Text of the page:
Lumberman's Monument is located in Huron Manistee National Forests in Michigan. As a symbol of the 19th-century logging industry, this 14-feet bronze monument depicts a wooden log surrounded by three men, including a timber cruiser, a sawyer, and a man holding a peavey. The figures are standing on a granite base, and in the front, there is a marble board with the following dedication: " "Erected to perpetuate the memory of the pioneer lumbermen of Michigan through whose labors was made possible the development of the prairie states."
The area where this statue proudly stands is known for the white pine trees, that were largely used for construction in the past. Built in 1931 and dedicated one year later, the monument is also part of the River Road Scenic Byway, a road between Oscoda and South Branch.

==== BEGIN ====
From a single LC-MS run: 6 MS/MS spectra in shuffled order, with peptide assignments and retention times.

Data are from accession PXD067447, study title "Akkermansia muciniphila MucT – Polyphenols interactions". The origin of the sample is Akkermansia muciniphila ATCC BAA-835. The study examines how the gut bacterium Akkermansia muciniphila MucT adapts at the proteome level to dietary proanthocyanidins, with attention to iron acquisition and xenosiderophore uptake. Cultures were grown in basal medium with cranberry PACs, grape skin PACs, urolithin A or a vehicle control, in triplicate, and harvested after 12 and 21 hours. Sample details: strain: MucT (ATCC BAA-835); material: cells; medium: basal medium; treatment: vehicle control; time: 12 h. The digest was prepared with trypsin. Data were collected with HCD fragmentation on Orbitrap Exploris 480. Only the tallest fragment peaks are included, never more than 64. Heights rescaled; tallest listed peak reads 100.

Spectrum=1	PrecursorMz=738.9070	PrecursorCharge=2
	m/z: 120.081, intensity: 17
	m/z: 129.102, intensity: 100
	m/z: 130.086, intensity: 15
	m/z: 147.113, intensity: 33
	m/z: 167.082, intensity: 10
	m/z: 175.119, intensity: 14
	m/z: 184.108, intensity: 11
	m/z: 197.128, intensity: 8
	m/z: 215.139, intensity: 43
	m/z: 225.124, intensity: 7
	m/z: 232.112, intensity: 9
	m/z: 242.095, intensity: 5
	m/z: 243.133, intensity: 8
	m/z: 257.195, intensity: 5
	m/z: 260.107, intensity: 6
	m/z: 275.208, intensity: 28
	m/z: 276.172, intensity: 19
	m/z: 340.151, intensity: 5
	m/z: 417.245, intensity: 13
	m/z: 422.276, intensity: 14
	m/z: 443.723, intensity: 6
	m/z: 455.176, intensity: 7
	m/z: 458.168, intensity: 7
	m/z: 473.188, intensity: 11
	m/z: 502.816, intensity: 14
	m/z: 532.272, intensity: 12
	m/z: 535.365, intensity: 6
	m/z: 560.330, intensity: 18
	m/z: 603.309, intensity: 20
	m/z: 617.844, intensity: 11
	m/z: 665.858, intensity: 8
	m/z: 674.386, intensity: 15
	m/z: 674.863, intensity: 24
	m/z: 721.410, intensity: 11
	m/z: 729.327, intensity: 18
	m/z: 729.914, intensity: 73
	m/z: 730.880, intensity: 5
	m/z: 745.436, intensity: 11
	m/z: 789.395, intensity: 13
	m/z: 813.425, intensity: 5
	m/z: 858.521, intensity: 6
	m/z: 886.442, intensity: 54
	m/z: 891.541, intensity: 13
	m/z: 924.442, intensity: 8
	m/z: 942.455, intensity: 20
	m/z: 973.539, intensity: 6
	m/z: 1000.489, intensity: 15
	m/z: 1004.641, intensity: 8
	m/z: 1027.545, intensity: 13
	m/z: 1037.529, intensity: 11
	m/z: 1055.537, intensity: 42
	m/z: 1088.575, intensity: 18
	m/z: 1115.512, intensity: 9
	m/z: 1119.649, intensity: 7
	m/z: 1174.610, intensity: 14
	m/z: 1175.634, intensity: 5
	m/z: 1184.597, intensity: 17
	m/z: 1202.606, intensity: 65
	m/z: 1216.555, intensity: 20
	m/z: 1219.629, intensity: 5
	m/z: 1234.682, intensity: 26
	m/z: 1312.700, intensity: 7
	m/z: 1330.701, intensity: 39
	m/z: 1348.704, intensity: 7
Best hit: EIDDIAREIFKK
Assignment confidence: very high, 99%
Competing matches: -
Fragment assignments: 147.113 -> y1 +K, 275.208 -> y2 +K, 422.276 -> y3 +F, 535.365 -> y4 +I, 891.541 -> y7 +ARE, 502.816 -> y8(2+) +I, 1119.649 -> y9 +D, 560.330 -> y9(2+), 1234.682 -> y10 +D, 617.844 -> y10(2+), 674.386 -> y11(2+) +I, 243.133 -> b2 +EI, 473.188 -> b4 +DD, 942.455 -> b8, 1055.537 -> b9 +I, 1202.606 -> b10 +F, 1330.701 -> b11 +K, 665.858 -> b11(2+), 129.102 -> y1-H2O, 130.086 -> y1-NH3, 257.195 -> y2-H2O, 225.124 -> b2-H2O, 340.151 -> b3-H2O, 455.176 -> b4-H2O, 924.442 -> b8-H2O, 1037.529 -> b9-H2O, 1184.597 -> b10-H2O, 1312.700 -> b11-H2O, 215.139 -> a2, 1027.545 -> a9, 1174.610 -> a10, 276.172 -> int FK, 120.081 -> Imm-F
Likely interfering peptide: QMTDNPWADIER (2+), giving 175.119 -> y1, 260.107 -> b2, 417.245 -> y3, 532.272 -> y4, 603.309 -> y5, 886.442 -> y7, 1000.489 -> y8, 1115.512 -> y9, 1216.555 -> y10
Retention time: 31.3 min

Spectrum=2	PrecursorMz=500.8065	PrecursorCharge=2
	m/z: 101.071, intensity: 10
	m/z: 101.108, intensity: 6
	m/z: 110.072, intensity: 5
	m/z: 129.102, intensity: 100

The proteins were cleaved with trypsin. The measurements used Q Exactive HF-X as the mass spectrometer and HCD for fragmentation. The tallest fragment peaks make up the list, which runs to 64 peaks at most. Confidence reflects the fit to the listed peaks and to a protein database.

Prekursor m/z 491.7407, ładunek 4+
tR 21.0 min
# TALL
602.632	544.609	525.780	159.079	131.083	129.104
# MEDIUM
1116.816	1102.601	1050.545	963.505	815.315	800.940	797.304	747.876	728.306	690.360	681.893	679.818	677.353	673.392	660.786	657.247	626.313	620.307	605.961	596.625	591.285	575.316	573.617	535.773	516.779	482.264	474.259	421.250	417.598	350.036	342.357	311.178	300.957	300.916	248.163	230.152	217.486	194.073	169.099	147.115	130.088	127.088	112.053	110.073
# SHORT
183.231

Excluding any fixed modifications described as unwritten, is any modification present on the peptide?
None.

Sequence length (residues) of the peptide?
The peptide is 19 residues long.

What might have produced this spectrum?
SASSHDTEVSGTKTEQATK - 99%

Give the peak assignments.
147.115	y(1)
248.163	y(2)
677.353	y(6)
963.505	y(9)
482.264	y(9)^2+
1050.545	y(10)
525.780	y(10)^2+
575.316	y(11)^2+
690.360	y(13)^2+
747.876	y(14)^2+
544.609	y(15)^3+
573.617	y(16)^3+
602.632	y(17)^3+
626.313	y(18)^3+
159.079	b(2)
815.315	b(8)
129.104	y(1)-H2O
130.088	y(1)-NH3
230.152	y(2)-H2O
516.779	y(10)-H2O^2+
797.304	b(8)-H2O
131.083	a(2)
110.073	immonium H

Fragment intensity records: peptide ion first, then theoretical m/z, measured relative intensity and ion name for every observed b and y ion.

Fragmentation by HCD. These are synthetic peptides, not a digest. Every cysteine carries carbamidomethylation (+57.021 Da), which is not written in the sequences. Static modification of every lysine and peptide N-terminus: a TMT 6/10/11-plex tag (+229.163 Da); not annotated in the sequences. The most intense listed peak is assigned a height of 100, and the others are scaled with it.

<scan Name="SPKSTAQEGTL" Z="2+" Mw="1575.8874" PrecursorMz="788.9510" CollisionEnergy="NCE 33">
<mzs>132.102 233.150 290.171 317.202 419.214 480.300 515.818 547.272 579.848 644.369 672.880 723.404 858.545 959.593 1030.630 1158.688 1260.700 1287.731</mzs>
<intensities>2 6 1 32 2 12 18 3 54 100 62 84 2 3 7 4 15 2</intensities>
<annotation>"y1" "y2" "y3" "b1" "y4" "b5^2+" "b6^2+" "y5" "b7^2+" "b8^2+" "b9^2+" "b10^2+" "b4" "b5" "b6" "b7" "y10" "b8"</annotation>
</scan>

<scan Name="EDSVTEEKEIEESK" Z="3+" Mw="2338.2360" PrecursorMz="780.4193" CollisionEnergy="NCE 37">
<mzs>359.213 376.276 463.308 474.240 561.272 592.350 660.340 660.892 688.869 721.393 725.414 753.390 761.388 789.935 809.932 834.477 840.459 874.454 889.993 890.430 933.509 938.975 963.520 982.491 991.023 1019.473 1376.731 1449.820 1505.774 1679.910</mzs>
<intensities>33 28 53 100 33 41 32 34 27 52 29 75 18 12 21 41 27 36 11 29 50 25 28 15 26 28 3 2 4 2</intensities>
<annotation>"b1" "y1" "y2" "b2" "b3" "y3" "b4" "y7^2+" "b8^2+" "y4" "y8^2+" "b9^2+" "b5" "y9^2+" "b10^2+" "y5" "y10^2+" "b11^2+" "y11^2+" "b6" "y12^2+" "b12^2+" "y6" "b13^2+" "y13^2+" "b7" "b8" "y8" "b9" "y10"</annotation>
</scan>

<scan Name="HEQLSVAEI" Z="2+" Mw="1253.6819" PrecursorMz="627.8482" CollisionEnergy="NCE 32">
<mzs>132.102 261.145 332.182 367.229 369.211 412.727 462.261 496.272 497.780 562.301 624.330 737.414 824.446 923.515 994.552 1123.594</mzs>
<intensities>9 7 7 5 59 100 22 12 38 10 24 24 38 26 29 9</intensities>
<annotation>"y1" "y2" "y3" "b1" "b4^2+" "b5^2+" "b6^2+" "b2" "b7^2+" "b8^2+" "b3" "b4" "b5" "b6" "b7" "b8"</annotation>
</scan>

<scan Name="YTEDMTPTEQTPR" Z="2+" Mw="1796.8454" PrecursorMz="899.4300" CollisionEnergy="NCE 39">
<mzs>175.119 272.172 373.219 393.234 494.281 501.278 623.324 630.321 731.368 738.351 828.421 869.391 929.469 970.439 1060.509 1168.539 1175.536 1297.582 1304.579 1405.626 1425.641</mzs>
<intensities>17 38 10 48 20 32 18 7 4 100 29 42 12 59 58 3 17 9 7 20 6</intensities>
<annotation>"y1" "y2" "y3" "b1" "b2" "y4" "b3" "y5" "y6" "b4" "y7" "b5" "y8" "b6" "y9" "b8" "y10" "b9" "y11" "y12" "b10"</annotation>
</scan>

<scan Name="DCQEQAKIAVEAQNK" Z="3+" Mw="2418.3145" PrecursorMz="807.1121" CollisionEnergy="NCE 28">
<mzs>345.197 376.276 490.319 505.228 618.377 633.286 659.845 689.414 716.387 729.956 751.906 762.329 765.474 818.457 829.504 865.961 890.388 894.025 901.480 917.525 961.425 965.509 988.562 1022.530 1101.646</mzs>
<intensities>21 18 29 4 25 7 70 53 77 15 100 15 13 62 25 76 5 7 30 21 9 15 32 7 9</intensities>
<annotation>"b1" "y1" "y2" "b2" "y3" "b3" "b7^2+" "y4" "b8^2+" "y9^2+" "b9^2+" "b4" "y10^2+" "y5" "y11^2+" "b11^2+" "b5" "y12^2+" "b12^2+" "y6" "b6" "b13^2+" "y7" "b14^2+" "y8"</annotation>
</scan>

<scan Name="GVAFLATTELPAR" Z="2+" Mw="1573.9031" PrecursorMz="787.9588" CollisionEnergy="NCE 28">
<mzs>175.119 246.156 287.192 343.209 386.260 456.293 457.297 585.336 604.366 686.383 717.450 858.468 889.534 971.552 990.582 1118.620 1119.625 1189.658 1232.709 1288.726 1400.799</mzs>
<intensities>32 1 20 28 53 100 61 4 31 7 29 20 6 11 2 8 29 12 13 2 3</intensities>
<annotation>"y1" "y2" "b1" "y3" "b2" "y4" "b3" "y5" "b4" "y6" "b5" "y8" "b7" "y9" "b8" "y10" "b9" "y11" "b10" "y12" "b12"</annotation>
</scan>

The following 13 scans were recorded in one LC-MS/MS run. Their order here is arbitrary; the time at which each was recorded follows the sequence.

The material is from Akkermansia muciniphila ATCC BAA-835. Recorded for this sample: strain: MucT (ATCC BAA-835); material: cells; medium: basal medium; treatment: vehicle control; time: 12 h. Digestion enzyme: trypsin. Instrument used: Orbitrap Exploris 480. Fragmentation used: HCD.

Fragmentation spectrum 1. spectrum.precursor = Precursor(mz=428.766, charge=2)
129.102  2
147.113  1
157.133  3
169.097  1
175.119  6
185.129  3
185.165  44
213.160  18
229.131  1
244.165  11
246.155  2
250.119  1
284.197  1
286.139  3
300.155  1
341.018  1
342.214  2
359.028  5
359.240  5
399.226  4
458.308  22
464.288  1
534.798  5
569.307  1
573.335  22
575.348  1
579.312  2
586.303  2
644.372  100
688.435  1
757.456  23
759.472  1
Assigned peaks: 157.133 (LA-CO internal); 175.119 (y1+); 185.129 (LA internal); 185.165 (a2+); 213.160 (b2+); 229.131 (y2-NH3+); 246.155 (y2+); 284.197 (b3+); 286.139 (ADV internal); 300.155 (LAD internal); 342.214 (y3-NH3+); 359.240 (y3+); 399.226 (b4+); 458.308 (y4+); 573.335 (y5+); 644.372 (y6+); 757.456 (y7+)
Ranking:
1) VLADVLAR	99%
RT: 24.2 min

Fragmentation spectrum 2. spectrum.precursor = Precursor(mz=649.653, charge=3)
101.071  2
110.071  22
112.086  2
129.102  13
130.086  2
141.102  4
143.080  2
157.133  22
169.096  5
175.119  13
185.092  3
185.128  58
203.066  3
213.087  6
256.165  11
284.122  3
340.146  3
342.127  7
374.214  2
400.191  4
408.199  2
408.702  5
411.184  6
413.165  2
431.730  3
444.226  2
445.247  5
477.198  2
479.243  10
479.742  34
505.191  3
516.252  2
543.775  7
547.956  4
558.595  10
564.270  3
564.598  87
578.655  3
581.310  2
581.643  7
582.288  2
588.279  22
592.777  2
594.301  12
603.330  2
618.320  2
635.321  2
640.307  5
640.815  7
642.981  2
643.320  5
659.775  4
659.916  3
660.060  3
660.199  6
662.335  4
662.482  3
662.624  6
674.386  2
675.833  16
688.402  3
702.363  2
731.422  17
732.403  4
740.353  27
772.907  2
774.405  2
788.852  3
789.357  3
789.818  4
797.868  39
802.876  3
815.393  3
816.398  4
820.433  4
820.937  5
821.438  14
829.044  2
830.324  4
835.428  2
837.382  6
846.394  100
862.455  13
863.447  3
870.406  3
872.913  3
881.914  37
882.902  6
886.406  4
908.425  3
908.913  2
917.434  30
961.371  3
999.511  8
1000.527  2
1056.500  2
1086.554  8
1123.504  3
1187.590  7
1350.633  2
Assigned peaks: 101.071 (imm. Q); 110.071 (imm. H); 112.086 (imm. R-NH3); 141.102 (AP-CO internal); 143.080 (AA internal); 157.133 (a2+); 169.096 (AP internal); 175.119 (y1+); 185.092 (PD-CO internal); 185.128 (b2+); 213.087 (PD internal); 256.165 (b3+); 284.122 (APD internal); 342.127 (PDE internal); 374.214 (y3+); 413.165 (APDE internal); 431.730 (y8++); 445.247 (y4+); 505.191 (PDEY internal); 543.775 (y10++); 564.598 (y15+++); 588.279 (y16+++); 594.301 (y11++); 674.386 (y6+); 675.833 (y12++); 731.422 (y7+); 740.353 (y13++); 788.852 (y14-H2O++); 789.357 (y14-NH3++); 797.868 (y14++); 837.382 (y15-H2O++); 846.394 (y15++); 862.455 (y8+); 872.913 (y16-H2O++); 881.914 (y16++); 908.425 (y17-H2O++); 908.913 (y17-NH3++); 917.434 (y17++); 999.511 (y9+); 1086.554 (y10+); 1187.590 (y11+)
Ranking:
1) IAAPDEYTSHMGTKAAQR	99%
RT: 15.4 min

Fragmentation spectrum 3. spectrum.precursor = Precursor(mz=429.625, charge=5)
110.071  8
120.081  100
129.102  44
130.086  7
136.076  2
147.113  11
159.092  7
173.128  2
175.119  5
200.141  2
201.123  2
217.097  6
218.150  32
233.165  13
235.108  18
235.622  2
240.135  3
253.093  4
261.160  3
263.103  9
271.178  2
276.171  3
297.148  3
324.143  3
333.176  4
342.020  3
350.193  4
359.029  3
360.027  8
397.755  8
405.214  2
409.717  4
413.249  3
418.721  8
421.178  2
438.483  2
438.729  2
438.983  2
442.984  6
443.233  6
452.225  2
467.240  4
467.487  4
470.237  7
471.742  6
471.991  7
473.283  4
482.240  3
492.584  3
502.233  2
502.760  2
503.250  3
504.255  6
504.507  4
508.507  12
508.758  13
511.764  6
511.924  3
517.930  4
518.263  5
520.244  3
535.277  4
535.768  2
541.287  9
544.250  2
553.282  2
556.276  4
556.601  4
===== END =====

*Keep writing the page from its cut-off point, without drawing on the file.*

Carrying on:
Lumberman's Monument is accessible by River Road west of Oscoda and Monument Road from East Tawas.
You can visit the park and the monument at any time of the year, without paying a fee. From the statue, there is a clear vista of Cooke Dam Pond and the Horseshoe Island on the Au Sable River.
Most of the Midwest housing was built thanks to the logging industry in Michigan forests. Once people realize how immense these forests were, they started exploiting them even more, and the price of the pine went up, helping the development of the lumbering industry even more. Thanks to the hardworking lumbermen, many towns in the area, including Alpena, Muskegon, and Grayling saw the light of day and started developing during this era.
Nowadays, anyone can visit this important historical statue, celebrating the lives and the work of the local lumbermen who helped the building of an entirely new part of the country, shaping its looks with the finest white pine logs.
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